top of page

Legislative Alert: Oppose HB 4638 – Local Parking Regulation Act

Updated: Apr 10

APA-IL Legislative Alert

Legislative Committee American Planning Association – Illinois Chapter April 3, 2024


House Bill 4638 – Transit Bill Creates New Parking Preemption Law Near Transit Stops; Drafted Too Vaguely and Not Ready for Passage


sketch of Illinois capitol with the words legislative alert overlaid

If passed, HB 4638 would limit local zoning decisions governing parking near public transit stops. While APA-IL supports coordinated land use and transportation decision making, the current draft creates too much uncertainty.


Updates to this bill will be shared here.

  • As of 3/5/24 this bill has been assigned to the Executive Committee.



 

Here is how you can advocate:


Show your OPPOSITION to Illinois House Bill 4368 by contacting your legislators:

Step #1: Visit www.elections.il.gov to find your legislators and their contact information.

Step #2: Contact your legislators and let them know they should OPPOSE HB 4638.


 

Sponsors: Rep. Kam Buckner (D. 26th District) Status: On January 30, 2024, House Bill 4638 was introduced in the Illinois House, and on March 5, 2024, it was assigned to the Executive Committee.

Summary: Creates new law that would govern parking requirements near transit.

House Bill 4638 would severely limit a municipality’s zoning power to establish and enforce reasonable parking requirements near transit stops. APA-IL opposes the bill in its current form for the following reasons:

 

The mechanism in the bill that allows a municipality to avoid state preemption on parking regulation is not clear. The bill exempts municipalities when “the unit of local government makes written findings within 30 days after the receipt of a completed site plan application… supported by a preponderance of the evidence in the record…” This language creates three problems.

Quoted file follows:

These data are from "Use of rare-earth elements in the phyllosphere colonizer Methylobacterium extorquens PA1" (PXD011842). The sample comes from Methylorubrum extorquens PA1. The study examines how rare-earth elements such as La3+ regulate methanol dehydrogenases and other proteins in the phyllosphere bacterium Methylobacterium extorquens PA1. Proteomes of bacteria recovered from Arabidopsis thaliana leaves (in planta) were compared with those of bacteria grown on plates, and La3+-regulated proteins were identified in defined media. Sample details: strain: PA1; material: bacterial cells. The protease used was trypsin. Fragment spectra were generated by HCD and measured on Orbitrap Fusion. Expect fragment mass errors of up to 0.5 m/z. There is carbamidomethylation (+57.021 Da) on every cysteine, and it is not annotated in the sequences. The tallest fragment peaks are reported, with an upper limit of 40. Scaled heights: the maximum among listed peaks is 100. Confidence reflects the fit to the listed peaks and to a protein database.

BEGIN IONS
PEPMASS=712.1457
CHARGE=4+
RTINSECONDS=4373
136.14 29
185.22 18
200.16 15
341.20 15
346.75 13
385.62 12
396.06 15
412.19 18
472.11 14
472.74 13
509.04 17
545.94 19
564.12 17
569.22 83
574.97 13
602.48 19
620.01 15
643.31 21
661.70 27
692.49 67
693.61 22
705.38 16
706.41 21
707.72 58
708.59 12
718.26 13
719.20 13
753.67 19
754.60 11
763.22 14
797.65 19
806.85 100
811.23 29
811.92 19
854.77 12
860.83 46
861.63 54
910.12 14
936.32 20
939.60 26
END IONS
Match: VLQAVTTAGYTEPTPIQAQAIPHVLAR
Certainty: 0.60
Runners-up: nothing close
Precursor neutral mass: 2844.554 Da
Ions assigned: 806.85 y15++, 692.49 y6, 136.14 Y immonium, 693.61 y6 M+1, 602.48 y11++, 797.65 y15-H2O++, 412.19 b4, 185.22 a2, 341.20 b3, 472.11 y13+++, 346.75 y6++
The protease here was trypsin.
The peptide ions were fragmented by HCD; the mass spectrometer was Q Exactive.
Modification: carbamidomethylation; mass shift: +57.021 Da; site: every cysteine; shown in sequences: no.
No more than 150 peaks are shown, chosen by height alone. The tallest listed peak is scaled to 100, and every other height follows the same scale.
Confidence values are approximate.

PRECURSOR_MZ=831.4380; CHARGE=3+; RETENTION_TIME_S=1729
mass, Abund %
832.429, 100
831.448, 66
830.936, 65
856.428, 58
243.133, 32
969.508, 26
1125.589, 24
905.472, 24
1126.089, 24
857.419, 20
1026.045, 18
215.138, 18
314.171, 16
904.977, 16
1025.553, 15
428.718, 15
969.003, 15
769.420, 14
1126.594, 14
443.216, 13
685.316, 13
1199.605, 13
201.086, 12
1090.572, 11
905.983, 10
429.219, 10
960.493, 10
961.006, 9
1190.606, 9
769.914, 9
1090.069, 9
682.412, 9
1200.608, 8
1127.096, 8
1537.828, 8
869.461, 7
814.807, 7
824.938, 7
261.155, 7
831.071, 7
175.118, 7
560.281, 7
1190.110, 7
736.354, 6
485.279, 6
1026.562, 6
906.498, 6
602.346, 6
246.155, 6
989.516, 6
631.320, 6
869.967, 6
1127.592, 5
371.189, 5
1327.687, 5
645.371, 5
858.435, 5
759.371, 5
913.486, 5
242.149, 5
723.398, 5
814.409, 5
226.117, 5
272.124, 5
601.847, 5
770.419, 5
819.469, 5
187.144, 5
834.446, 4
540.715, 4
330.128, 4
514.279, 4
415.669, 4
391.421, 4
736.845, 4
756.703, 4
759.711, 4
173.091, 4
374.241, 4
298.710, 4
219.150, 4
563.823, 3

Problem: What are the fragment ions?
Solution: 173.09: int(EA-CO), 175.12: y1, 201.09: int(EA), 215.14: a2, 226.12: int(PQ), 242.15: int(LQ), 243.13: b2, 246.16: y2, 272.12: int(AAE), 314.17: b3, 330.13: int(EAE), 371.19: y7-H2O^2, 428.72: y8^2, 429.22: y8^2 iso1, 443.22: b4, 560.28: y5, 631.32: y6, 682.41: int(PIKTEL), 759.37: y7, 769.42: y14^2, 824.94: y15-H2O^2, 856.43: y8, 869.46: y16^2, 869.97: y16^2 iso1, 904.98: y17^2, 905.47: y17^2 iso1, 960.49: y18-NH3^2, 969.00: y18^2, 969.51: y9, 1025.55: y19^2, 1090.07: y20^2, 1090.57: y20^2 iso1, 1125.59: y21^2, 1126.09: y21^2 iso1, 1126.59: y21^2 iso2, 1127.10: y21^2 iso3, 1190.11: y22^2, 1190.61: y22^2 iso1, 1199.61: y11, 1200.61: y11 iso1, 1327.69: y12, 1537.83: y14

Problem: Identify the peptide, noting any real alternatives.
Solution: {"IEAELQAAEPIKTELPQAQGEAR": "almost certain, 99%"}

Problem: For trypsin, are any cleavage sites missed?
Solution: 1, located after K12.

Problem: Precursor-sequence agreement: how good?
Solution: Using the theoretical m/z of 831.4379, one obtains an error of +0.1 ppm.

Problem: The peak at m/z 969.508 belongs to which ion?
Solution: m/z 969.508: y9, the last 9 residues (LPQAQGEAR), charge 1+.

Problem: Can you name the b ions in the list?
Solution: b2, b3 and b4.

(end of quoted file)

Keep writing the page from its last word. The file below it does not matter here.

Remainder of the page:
First, the bill does not identify who in the local government makes written findings. This could be either elected officials or municipal staff.

 

Second, not all communities require site plan applications. Identifying a statutory trigger common to all municipalities would help communities understand – and ultimately comply with – the law.

 

Third, the findings are supposed to be based on evidence in the record. “In the record” traditionally means information presented at a public hearing. The amount of time needed to provide statutorily required notice for a public hearing, hold the public hearing, and draft findings almost always takes longer (and oftentimes far longer) than 30 days from the date a site plan application is submitted.

 

Next, the bill provides an exemption where development projects would have a “substantially negative impact” on existing parking within one-half mile of the development. This language may limit the effectiveness of the bill. For example, a development within a half-mile of a Chicago CTA stop would likely be exempt from this new law because street parking is commonly limited near many stops.

 

Additionally, the bill defines a “public transportation hub” to include “a bus connection stop of 2 or more major bus routes with a frequency of bus service interval of 15 minutes or less during… peak commute periods.” Bus schedules are hard to predict as there are many factors that impact their service. This bill does not define “peak commute periods,” “major routes,” or “bus connection stop” which limits its effectiveness. The bill also does not account for potential service changes or cutbacks that may occur after a development is constructed.

 

Finally, the bill’s definition of “housing development project” includes “mixed-use developments consisting of residential and nonresidential uses with at least two-thirds of the square footage designated for residential uses.” The two-thirds square footage requirement seems like an arbitrary figure, and that arbitrariness may create gamesmanship amongst developers.

 

While APA-IL supports coordinating land use and transportation decisions, including promoting reasonable parking requirements near public transit, as drafted, HB 4638 unfortunately creates more questions than answers.

Why you should OPPOSE this bill:

Guided by APA-IL's 2024 Legislative Priorities, APA-IL’s Legislative Committee asks members to OPPOSE HB 4638. This bill is too vague and would needlessly diminish local control over local parking policy and enforcement (i.e., preemption).


Recommendation: Contact your state legislators to OPPOSE HB 4638.


 

Questions? Please contact Legislative Co-Chairs Ben LeRoy or Greg Jones at legislative@ilapa.org Find out more about the APA-IL Legislative Committee at ilapa.org/legislative-committee

Comments


Commenting has been turned off.
bottom of page